Today's New York Times has a piece on a movement organized by mathematicians to boycott Elsevier, the behemoth publisher of academic journals. Nearly 6,000 researchers have joined the boycott of publishing in, peer reviewing for, or serving on the editorial boards of Elsevier journals. The tipping point was apparently the movement by Elsevier and other publishers to attempt to undo the NIH rule requiring studies funded by taxpayers to be made freely available to readers without subscription fees. In this document, the organizers nicely lay out their arguments on how for-profit publishers are exploiting academicians and academic libraries. I wish the mathematicians an eternal supply of sharpened pencils and much success in battling Goliath.

Graphic: Justin Ketterer

Silver lining in rising MDR-N. gonorrhoeae?

We've written about poor funding for MDR-bacterial prevention studies and antimicrobial discovery. In fact, our NIH funding paper with Dan Kwon and Marin Schweizer looking at NIAID support for ESCKAPE-pathogen studies was just published in ARIC. It's a major problem, as there has been almost no governmental or private funding for antibacterial discovery in decades. Don't even get me started on funding for infection prevention studies. Only 4 good studies on hand-hygiene improvement since the 1950's, seriously?

With that background, I read with interest Gail Bolan's (CDC) editorial in this past week's NEJM.  In it she sounds the alarm for resistance in gonococcus based on a recent 17-fold rise in 3rd-generation cephalosporin resistance (cefixime) from 0.1% to 1.7% with higher rates in Western states. (See graph above) This rise in cephalosporin resistance follows sulfa resistance in the 1940s, PCN and TCN resistance in the 1980s, and fluoroquinolone resistance by 2007.

An interesting fact shared in the article is that when resistance to a particular drug class reaches 5%, the CDC's Gonococcal Isolate Surveillance Project(GISP) changes treatment recommendations to a new class of antibiotics. Sadly, only third-generation cephalosporins are left. I wonder if this class switch at 5% is contributing to the rise in resistance?  That question will remain unanswered - no funding. Also, imagine having a 5% threshold in hospitalized patients.  We would have run out of choices years ago!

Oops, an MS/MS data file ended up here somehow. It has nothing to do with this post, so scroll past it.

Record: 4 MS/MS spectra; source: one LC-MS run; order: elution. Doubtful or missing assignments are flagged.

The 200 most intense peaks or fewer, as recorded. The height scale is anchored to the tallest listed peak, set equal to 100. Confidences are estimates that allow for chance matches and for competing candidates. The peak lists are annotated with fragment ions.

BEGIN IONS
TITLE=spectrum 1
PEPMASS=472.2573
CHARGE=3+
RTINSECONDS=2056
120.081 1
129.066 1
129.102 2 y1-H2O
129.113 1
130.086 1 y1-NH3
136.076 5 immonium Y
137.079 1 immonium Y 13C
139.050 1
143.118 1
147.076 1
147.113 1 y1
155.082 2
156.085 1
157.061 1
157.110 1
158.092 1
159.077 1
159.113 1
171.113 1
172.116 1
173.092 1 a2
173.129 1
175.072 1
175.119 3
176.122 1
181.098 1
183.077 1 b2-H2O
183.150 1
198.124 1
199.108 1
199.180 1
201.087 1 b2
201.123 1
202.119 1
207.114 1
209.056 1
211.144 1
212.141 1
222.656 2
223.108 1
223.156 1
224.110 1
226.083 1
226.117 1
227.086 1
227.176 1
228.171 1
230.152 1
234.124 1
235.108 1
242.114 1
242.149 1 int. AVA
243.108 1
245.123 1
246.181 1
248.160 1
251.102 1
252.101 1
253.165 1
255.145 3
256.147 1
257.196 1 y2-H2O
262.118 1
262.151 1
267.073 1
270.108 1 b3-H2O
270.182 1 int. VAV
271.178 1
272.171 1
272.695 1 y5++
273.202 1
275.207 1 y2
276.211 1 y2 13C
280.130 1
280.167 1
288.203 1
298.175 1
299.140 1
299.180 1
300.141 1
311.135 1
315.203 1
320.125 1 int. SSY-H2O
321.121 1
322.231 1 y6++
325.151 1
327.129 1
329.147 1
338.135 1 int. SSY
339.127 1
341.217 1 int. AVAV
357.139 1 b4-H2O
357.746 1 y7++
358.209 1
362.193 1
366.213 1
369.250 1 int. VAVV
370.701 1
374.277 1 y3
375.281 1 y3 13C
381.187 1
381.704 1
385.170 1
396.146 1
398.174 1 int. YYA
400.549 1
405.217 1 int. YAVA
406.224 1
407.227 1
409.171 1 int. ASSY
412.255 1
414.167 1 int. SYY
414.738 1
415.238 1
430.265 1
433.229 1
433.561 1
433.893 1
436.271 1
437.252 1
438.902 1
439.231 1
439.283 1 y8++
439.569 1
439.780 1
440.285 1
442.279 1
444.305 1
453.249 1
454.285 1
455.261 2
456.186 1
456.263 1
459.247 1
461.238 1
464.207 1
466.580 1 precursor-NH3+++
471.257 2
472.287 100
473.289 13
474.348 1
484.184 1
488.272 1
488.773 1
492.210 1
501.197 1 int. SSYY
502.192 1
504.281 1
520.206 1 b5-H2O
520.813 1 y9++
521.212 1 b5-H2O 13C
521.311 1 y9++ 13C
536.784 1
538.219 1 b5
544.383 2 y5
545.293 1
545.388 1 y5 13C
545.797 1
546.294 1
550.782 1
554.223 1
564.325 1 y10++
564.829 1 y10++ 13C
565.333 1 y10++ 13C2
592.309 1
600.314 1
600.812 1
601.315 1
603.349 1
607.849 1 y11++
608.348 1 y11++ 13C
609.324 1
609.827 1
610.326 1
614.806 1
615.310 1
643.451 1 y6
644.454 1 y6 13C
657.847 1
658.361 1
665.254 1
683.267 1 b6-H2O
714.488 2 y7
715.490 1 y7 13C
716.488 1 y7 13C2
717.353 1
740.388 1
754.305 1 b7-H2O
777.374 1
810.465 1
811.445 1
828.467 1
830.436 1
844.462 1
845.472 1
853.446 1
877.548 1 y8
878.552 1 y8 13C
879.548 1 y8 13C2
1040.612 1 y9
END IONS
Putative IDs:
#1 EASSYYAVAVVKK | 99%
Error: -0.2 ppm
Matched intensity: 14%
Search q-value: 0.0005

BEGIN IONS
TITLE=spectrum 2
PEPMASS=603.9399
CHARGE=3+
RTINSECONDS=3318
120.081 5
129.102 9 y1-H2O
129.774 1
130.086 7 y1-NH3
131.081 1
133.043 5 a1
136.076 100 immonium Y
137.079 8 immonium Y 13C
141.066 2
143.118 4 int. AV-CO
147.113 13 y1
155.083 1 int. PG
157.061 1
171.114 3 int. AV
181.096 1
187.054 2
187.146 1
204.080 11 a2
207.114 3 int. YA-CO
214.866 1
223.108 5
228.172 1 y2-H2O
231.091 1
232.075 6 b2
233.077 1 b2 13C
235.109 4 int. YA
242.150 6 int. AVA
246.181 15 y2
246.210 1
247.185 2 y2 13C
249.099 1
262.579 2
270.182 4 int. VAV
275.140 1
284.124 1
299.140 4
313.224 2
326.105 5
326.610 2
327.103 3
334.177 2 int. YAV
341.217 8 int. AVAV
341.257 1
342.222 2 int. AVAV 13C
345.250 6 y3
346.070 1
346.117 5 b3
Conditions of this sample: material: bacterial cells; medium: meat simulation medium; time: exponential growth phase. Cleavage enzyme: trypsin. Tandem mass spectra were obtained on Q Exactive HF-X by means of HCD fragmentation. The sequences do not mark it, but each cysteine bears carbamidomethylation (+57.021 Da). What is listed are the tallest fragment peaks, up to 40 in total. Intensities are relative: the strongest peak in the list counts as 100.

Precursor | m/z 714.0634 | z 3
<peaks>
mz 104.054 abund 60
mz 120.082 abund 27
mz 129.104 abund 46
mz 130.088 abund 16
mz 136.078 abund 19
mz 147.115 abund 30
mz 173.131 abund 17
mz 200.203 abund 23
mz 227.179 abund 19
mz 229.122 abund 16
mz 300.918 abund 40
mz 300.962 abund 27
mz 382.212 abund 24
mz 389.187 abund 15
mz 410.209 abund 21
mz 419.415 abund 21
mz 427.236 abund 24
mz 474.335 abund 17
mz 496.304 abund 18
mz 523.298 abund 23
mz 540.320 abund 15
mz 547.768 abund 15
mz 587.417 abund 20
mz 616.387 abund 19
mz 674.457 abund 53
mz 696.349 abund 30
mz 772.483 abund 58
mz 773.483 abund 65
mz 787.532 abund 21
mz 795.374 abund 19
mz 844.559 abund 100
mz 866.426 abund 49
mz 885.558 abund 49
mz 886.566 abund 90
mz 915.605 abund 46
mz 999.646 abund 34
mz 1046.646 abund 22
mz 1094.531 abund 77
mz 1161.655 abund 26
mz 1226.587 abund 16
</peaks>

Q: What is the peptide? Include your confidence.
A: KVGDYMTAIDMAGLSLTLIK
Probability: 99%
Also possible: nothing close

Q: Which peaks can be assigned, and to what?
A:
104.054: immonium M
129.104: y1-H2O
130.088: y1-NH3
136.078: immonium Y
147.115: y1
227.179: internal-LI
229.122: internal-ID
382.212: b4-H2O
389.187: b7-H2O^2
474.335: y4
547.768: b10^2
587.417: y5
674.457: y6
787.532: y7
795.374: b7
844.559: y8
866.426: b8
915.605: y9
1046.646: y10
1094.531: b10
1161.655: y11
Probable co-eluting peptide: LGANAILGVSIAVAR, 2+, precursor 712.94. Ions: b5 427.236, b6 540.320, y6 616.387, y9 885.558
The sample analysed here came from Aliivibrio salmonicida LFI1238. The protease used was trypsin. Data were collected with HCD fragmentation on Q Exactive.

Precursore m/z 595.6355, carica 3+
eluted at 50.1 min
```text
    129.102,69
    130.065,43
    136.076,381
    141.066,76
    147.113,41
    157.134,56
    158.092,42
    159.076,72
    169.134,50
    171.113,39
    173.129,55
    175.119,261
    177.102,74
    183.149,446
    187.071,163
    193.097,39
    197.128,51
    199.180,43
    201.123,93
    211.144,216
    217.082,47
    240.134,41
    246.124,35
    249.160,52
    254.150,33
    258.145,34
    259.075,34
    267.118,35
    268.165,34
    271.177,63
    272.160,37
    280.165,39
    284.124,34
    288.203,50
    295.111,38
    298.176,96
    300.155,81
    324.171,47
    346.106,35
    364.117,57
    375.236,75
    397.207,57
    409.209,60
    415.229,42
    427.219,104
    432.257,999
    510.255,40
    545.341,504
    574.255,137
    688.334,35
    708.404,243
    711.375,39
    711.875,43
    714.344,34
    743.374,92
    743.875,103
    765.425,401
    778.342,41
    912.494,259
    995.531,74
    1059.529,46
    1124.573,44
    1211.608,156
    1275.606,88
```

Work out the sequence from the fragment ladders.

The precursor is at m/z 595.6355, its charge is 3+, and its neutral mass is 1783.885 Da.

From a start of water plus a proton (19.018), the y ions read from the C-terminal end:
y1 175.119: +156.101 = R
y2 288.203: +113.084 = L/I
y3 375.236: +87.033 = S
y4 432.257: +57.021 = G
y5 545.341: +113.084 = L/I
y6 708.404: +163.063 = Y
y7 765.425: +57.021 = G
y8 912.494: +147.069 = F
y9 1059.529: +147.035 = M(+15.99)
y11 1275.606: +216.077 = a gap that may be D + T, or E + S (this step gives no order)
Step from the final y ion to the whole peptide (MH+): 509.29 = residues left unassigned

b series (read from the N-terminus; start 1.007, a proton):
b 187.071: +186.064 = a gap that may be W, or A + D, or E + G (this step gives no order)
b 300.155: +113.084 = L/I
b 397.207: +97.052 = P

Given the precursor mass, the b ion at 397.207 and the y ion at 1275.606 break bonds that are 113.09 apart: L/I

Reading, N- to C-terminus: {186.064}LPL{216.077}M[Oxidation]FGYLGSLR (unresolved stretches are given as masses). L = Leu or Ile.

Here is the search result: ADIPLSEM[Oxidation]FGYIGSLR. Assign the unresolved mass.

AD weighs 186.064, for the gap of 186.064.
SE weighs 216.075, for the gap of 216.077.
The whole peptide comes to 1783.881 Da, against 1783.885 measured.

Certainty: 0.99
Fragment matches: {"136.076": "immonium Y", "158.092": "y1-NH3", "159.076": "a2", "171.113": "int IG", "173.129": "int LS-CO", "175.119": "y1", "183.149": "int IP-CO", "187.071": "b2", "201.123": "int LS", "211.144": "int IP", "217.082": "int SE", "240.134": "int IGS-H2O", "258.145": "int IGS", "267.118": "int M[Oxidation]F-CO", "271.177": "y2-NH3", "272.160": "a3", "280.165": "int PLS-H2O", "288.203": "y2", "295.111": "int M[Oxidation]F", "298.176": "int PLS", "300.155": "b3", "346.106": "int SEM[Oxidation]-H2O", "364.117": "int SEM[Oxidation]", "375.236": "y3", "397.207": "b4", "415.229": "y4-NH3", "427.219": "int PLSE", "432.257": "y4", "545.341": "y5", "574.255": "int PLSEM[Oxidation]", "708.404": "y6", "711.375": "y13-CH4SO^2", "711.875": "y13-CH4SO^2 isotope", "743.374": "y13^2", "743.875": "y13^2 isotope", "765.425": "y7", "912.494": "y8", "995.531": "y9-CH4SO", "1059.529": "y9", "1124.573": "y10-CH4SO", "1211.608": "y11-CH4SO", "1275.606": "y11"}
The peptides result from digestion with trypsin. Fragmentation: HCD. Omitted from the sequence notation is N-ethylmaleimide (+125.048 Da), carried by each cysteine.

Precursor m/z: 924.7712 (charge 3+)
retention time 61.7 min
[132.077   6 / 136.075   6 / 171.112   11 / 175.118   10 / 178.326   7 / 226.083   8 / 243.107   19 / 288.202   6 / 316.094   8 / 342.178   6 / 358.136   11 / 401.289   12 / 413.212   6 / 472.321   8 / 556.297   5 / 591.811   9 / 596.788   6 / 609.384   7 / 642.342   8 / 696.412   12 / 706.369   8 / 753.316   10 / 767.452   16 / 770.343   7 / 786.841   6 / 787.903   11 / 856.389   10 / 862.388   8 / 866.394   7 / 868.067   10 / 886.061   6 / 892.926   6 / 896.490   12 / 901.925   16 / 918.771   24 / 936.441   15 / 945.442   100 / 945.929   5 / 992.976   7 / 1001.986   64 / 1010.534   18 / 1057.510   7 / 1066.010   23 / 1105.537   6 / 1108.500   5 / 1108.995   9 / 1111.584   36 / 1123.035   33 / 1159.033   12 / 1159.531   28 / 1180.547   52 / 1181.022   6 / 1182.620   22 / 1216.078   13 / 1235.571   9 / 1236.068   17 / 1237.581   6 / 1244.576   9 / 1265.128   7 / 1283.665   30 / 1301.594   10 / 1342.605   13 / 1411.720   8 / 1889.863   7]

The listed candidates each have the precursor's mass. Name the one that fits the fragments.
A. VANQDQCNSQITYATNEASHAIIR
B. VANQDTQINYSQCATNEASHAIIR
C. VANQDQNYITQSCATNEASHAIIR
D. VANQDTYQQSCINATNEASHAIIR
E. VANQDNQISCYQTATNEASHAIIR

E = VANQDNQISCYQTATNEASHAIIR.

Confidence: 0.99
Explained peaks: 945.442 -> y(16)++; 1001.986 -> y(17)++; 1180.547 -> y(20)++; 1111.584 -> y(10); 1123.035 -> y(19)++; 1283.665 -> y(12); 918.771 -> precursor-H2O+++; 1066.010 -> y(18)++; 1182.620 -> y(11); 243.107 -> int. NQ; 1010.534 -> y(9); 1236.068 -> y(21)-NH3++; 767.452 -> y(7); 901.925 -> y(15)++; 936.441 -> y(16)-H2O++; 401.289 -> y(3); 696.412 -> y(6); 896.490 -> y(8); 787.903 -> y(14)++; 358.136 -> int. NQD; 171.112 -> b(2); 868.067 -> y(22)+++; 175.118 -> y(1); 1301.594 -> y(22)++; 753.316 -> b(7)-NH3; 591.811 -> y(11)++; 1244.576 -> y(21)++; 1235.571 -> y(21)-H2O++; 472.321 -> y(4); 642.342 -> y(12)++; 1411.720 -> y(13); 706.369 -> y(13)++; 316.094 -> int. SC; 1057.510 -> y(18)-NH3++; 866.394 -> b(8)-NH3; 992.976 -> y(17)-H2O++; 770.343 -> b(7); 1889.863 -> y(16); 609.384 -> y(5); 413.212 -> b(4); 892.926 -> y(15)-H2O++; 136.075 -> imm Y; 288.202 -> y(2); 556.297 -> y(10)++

So what is the silver lining in all of this?  I have a suspicion that politicians and others might be motivated by an STD with an annual incidence of 600,000 in the US. I'm not saying that politicians are at higher risk for STDs, no judging, but STDs put many people at risk, so there will be pressure to respond to this.  The silver lining is that antibacterials designed or discovered that are effective in treating GC will likely have efficacy for other MDR-bacteria, such as Acinetobacter. 

Thus, when Bolan and colleagues suggest that "the immediate priority is replenishing the drug pipeline to treat gonococcal infections," I have hope that people will listen.  There are few grassroots organizations fighting for antibiotic discovery, but there may be soon.  I hope so; our hospitalized patients are counting on it.